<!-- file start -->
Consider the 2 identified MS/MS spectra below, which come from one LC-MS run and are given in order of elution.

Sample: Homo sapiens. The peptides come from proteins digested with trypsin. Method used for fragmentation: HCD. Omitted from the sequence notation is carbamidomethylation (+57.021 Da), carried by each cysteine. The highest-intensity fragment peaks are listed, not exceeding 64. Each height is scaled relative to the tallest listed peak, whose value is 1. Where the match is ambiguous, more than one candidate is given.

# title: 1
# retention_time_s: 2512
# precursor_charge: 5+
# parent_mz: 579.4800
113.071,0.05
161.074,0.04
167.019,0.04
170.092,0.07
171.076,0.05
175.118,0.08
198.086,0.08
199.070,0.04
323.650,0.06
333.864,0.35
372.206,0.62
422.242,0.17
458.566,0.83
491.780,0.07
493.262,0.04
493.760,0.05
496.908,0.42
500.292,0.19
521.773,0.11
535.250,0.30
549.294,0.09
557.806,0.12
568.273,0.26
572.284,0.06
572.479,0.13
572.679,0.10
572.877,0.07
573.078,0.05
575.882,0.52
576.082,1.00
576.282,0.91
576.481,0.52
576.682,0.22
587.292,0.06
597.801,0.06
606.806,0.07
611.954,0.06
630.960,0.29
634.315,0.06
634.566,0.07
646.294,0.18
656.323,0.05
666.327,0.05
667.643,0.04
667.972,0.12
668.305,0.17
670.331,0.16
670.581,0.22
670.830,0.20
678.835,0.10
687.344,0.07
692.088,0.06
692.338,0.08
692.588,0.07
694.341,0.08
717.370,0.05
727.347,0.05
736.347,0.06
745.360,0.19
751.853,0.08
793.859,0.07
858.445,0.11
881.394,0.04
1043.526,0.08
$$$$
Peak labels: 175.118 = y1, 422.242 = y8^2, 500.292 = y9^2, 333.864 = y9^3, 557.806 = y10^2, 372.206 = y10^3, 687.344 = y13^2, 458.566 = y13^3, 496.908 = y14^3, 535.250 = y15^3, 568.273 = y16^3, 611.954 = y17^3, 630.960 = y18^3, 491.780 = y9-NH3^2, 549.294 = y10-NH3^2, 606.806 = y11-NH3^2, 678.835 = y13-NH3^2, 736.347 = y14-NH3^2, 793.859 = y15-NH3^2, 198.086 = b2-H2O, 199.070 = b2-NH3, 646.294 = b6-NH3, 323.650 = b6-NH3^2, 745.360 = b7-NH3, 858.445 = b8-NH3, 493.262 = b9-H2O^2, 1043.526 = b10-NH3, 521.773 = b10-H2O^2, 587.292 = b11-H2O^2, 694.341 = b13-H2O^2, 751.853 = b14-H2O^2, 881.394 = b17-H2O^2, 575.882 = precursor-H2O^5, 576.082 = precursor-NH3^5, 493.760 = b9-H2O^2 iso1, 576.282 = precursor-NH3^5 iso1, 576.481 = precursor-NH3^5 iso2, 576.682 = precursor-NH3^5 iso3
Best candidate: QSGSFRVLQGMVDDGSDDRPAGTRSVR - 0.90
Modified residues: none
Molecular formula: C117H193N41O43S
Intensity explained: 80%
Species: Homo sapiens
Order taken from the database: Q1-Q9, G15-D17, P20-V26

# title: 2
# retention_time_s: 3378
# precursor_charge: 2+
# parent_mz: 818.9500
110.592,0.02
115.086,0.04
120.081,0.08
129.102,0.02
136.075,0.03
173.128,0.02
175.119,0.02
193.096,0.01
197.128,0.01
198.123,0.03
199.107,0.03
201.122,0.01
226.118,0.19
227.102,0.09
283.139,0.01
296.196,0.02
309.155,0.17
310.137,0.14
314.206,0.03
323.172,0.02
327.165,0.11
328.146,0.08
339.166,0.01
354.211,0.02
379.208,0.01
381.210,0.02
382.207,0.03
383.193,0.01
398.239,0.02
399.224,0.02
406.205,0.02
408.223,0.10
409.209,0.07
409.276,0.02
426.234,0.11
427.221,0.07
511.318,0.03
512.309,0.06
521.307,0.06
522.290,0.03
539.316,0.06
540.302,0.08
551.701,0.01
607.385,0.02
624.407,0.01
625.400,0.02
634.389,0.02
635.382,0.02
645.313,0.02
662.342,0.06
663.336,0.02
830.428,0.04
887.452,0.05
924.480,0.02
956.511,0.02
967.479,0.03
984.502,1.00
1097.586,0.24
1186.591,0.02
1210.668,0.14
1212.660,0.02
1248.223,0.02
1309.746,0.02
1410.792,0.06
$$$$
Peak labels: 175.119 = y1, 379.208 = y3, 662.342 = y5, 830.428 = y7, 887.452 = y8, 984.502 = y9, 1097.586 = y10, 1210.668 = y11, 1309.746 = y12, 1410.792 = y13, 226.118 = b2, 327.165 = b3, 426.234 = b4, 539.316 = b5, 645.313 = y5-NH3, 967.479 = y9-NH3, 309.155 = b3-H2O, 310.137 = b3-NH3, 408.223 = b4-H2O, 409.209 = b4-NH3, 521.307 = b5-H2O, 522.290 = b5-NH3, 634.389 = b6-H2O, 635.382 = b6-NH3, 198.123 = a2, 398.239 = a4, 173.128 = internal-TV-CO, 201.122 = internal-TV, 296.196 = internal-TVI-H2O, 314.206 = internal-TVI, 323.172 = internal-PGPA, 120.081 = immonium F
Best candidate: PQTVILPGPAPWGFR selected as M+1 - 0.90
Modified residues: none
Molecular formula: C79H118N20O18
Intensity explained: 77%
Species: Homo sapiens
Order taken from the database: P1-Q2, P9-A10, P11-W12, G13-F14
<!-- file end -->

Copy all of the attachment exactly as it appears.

Consider the 2 identified MS/MS spectra below, which come from one LC-MS run and are given in order of elution.

Sample: Homo sapiens. The peptides come from proteins digested with trypsin. Method used for fragmentation: HCD. Omitted from the sequence notation is carbamidomethylation (+57.021 Da), carried by each cysteine. The highest-intensity fragment peaks are listed, not exceeding 64. Each height is scaled relative to the tallest listed peak, whose value is 1. Where the match is ambiguous, more than one candidate is given.

# title: 1
# retention_time_s: 2512
# precursor_charge: 5+
# parent_mz: 579.4800
113.071,0.05
161.074,0.04
167.019,0.04
170.092,0.07
171.076,0.05
175.118,0.08
198.086,0.08
199.070,0.04
323.650,0.06
333.864,0.35
372.206,0.62
422.242,0.17
458.566,0.83
491.780,0.07
493.262,0.04
493.760,0.05
496.908,0.42
500.292,0.19
521.773,0.11
535.250,0.30
549.294,0.09
557.806,0.12
568.273,0.26
572.284,0.06
572.479,0.13
572.679,0.10
572.877,0.07
573.078,0.05
575.882,0.52
576.082,1.00
576.282,0.91
576.481,0.52
576.682,0.22
587.292,0.06
597.801,0.06
606.806,0.07
611.954,0.06
630.960,0.29
634.315,0.06
634.566,0.07
646.294,0.18
656.323,0.05
666.327,0.05
667.643,0.04
667.972,0.12
668.305,0.17
670.331,0.16
670.581,0.22
670.830,0.20
678.835,0.10
687.344,0.07
692.088,0.06
692.338,0.08
692.588,0.07
694.341,0.08
717.370,0.05
727.347,0.05
736.347,0.06
745.360,0.19
751.853,0.08
793.859,0.07
858.445,0.11
881.394,0.04
1043.526,0.08
$$$$
Peak labels: 175.118 = y1, 422.242 = y8^2, 500.292 = y9^2, 333.864 = y9^3, 557.806 = y10^2, 372.206 = y10^3, 687.344 = y13^2, 458.566 = y13^3, 496.908 = y14^3, 535.250 = y15^3, 568.273 = y16^3, 611.954 = y17^3, 630.960 = y18^3, 491.780 = y9-NH3^2, 549.294 = y10-NH3^2, 606.806 = y11-NH3^2, 678.835 = y13-NH3^2, 736.347 = y14-NH3^2, 793.859 = y15-NH3^2, 198.086 = b2-H2O, 199.070 = b2-NH3, 646.294 = b6-NH3, 323.650 = b6-NH3^2, 745.360 = b7-NH3, 858.445 = b8-NH3, 493.262 = b9-H2O^2, 1043.526 = b10-NH3, 521.773 = b10-H2O^2, 587.292 = b11-H2O^2, 694.341 = b13-H2O^2, 751.853 = b14-H2O^2, 881.394 = b17-H2O^2, 575.882 = precursor-H2O^5, 576.082 = precursor-NH3^5, 493.760 = b9-H2O^2 iso1, 576.282 = precursor-NH3^5 iso1, 576.481 = precursor-NH3^5 iso2, 576.682 = precursor-NH3^5 iso3
Best candidate: QSGSFRVLQGMVDDGSDDRPAGTRSVR - 0.90
Modified residues: none
Molecular formula: C117H193N41O43S
Intensity explained: 80%
Species: Homo sapiens
Order taken from the database: Q1-Q9, G15-D17, P20-V26

# title: 2
# retention_time_s: 3378
# precursor_charge: 2+
# parent_mz: 818.9500
110.592,0.02
115.086,0.04
120.081,0.08
129.102,0.02
136.075,0.03
173.128,0.02
175.119,0.02
193.096,0.01
197.128,0.01
198.123,0.03
199.107,0.03
201.122,0.01
226.118,0.19
227.102,0.09
283.139,0.01
296.196,0.02
309.155,0.17
310.137,0.14
314.206,0.03
323.172,0.02
327.165,0.11
328.146,0.08
339.166,0.01
354.211,0.02
379.208,0.01
381.210,0.02
382.207,0.03
383.193,0.01
398.239,0.02
399.224,0.02
406.205,0.02
408.223,0.10
409.209,0.07
409.276,0.02
426.234,0.11
427.221,0.07
511.318,0.03
512.309,0.06
521.307,0.06
522.290,0.03
539.316,0.06
540.302,0.08
551.701,0.01
607.385,0.02
624.407,0.01
625.400,0.02
634.389,0.02
635.382,0.02
645.313,0.02
662.342,0.06
663.336,0.02
830.428,0.04
887.452,0.05
924.480,0.02
956.511,0.02
967.479,0.03
984.502,1.00
1097.586,0.24
1186.591,0.02
1210.668,0.14
1212.660,0.02
1248.223,0.02
1309.746,0.02
1410.792,0.06
$$$$
Peak labels: 175.119 = y1, 379.208 = y3, 662.342 = y5, 830.428 = y7, 887.452 = y8, 984.502 = y9, 1097.586 = y10, 1210.668 = y11, 1309.746 = y12, 1410.792 = y13, 226.118 = b2, 327.165 = b3, 426.234 = b4, 539.316 = b5, 645.313 = y5-NH3, 967.479 = y9-NH3, 309.155 = b3-H2O, 310.137 = b3-NH3, 408.223 = b4-H2O, 409.209 = b4-NH3, 521.307 = b5-H2O, 522.290 = b5-NH3, 634.389 = b6-H2O, 635.382 = b6-NH3, 198.123 = a2, 398.239 = a4, 173.128 = internal-TV-CO, 201.122 = internal-TV, 296.196 = internal-TVI-H2O, 314.206 = internal-TVI, 323.172 = internal-PGPA, 120.081 = immonium F
Best candidate: PQTVILPGPAPWGFR selected as M+1 - 0.90
Modified residues: none
Molecular formula: C79H118N20O18
Intensity explained: 77%
Species: Homo sapiens
Order taken from the database: P1-Q2, P9-A10, P11-W12, G13-F14